Originally Posted By: Revlgking
Sam, awhile back I asked you a question contained within a quote by you,
Originally Posted By: samwik
[quote=Revlgking]Sam, what makes my definition of 'god' a 'transcendent' one?
You said ...It refers to something beyond the material/dimensional, such as when you say, "not as a 'god' in any way shape or form--that is, an idol with dimensions--or even a supernatural being, with dimensions ...."

I also asked,
Originally Posted By: Revlgking
I also ask: What do the common terms 'religion','gods','god' and 'God'--as used in English Bibles, theological writings and by virtually all monotheists, non-theists and atheists--mean to you?
Then you added,
Quote:
...save for later ...though I like the omni-definition for God ...as being omnipresent, omnipotent, and omniscient ...in a transcendent way, of course....
..........

I think both science and theology can be thought of as ways that humans have devised ...to study the source....
~ wink
You mention, studying, "the source". With this "source" in mind I am a new member of new forum. It is http://wondercafe2.ca
Welcome to members of all faiths, of no faiths, including curious inquirers, agnostics and atheists.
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There, I started a thread, in the form of a dialogue, about the source of Christian theology and its central figure, Jesus. Here it is:

http://wondercafe2.ca/index.php?conversa...hy-of-life.152/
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BTW, some Bible scholars believe that the Gospel of Mark is the oldest written Gospel. It was written down by Mark about 25 years following the death of Jesus and is based on the sermons of Peter, who was illiterate.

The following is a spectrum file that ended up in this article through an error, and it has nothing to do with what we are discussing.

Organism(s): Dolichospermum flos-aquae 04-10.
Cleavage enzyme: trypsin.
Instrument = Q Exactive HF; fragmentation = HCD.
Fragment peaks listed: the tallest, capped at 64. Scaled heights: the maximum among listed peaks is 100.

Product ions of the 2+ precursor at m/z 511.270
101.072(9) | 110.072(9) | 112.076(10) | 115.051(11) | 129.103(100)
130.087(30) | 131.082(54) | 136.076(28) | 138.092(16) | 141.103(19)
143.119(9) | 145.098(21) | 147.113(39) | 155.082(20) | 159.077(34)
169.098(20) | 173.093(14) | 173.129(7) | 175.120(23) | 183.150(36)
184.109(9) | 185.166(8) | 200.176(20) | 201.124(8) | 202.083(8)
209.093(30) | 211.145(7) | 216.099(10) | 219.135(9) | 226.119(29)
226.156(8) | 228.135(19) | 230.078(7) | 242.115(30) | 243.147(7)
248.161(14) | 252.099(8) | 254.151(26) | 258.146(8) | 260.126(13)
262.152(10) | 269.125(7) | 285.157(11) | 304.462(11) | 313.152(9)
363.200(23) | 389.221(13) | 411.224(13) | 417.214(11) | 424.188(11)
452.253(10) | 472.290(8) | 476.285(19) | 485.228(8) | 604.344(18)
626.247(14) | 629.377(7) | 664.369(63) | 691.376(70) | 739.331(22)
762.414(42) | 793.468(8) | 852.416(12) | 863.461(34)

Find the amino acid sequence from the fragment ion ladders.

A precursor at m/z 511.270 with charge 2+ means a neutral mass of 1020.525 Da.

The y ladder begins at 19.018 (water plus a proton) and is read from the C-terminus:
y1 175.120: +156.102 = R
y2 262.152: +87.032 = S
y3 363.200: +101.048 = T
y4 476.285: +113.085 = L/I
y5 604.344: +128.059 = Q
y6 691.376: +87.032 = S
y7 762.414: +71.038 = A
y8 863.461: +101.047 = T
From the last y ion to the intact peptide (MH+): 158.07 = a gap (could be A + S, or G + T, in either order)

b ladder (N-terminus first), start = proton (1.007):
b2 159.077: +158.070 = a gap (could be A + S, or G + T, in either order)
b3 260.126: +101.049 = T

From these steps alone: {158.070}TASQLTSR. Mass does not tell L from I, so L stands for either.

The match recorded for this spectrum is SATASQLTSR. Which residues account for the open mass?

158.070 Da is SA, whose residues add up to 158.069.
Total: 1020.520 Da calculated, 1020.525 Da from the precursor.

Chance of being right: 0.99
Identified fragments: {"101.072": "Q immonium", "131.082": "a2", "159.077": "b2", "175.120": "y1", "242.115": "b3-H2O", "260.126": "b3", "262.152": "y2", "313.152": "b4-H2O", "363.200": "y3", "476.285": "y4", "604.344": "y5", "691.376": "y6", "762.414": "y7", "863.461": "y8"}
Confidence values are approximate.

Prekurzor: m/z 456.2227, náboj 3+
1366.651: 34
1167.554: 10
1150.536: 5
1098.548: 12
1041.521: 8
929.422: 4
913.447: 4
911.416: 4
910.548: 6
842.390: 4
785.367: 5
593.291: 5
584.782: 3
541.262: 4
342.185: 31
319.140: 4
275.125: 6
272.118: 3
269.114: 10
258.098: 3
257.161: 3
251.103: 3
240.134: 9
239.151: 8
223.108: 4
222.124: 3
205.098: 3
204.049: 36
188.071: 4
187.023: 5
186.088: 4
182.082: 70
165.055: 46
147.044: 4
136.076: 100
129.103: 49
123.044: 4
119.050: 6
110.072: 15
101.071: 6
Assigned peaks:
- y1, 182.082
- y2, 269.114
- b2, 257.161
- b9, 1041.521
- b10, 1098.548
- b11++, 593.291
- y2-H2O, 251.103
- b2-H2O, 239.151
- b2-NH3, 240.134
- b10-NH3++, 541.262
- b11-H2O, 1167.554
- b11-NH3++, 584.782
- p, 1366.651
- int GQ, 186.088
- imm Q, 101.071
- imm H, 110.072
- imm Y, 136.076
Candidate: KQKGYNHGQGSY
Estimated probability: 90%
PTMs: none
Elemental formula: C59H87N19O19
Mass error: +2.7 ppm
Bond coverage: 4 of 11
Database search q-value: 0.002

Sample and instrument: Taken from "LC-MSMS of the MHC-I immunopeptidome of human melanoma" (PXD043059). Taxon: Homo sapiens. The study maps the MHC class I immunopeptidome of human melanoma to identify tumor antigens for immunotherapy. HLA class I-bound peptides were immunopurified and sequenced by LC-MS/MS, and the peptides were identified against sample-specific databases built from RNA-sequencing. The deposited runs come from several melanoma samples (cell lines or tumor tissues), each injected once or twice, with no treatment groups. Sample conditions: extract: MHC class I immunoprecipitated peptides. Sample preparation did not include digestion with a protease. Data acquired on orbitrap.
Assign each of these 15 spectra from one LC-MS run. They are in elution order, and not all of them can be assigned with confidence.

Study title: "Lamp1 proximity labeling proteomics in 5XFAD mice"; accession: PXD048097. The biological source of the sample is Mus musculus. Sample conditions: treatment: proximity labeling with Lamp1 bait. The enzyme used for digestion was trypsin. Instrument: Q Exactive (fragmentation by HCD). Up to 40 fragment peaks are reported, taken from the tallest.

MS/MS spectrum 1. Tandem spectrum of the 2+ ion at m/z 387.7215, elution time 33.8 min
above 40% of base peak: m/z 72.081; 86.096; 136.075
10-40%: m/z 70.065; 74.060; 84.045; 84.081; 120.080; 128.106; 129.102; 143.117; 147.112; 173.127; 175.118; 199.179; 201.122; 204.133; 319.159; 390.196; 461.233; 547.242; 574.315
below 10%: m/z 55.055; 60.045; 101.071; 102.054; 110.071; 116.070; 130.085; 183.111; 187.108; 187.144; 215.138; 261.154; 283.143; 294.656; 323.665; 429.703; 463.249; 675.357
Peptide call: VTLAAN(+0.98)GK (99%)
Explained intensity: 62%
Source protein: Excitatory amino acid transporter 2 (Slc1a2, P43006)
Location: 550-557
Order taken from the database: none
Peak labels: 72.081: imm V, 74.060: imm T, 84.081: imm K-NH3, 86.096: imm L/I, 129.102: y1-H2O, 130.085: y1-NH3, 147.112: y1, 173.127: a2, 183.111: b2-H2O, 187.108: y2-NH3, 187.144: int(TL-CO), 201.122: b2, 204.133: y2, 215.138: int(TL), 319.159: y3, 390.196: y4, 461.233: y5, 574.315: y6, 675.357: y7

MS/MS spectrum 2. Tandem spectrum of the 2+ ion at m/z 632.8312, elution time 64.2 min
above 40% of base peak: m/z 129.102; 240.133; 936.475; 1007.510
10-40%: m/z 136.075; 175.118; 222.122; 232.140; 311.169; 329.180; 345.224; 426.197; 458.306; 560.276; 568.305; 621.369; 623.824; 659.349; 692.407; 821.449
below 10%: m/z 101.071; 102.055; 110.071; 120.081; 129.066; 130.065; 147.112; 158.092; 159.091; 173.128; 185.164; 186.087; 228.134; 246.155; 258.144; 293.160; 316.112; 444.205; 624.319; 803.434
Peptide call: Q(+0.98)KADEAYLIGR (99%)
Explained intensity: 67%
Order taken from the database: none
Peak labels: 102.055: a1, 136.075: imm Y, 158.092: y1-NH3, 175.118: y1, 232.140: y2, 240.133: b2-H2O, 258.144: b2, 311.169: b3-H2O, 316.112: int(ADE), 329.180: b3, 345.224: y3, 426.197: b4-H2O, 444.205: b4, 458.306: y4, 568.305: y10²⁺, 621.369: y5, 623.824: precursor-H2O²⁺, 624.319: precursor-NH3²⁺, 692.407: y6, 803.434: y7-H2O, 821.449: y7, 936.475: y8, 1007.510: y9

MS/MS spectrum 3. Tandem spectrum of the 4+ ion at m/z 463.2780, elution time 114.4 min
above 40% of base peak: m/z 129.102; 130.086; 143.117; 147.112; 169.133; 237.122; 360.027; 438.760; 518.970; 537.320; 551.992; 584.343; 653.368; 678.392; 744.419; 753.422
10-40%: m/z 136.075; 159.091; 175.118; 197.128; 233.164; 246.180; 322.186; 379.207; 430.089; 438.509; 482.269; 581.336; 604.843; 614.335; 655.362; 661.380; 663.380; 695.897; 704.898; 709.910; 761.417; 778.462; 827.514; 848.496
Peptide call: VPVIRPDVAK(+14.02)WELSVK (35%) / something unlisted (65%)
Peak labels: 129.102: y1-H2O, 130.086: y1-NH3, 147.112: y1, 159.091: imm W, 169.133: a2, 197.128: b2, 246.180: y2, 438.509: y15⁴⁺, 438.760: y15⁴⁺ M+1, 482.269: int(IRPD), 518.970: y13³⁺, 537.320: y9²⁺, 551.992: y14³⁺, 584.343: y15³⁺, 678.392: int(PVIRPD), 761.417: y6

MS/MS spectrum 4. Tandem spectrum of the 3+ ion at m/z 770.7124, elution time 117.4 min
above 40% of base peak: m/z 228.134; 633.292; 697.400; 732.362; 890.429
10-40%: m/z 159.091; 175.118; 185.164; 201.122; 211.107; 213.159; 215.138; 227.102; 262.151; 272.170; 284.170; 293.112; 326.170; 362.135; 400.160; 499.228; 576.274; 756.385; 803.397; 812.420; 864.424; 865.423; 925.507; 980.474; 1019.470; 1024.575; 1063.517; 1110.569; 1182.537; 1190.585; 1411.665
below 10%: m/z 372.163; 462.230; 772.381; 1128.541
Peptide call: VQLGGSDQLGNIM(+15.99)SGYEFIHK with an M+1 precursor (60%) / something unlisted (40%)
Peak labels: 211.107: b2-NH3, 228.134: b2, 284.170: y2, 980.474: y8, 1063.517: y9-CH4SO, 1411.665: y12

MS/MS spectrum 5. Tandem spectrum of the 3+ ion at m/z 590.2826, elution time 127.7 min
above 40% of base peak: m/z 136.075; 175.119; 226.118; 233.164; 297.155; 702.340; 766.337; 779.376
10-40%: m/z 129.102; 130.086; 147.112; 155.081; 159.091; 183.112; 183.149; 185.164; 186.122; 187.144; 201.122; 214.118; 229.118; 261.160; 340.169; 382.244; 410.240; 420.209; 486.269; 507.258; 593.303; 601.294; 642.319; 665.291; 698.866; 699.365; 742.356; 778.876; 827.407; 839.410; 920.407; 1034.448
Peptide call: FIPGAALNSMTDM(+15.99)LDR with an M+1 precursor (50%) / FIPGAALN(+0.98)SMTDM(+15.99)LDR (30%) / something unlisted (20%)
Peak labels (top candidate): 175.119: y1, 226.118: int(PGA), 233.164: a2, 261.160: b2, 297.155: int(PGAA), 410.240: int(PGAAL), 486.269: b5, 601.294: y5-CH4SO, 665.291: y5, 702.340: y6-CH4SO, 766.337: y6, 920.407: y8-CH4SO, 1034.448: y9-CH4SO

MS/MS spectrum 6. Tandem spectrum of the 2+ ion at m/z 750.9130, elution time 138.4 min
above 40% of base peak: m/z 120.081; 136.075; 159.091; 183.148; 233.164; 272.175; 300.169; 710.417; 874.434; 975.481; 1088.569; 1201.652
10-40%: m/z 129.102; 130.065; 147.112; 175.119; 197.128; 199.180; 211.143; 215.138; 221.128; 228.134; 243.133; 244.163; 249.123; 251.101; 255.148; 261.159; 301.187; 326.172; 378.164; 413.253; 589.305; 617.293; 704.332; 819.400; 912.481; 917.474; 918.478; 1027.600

THE SOURCE?
There is some evidence that long before Mark, a document circulated among the first Christians, which was called the "sayings of Jesus".

In modern times, German scholars gave it the title, the quelle (the German for 'source') or 'source' document. For short, it was called the 'Q' document.


Hiya RevL., Good to see you’re keeping up with the ‘philosophizing on religion’ dimensions such as this.
I don’t recall if you explained about how the social dimension that religion also fulfills for civilizations, historically, is important or not; and how your multifaceted definitions relate to that social dimension, rather than only to a totally subjective appreciation and comprehension of religious oneness.

What about the social role of religions, such as the functions that religions serve for unifying and binding together and helping provide narrative understanding across a (broad spatial) cultural entity as well as across the generations of a culture’s long history and presumed future?

Were religions, historically, agents of social stability, social justice, and/or social evolution?
What serves those needs and functions in society today?
Should religions participate in those larger social dimensions, today, or are they too subjective to be relevant?

There are many social dimensions (of people and the planet) that religions can help inform:
http://www.peopleandtheplanet.com/

http://www.interfaithpowerandlight.org/

"...to march for climate action with 400,000 others in New York City on September 21, 2014." -Sept.25 2014


The Bread of Life is the carbon cycle, manifested (or mana fested).

~ wink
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Pyrolysis creates reduced carbon! ...Time for the next step in our evolutionary symbiosis with fire.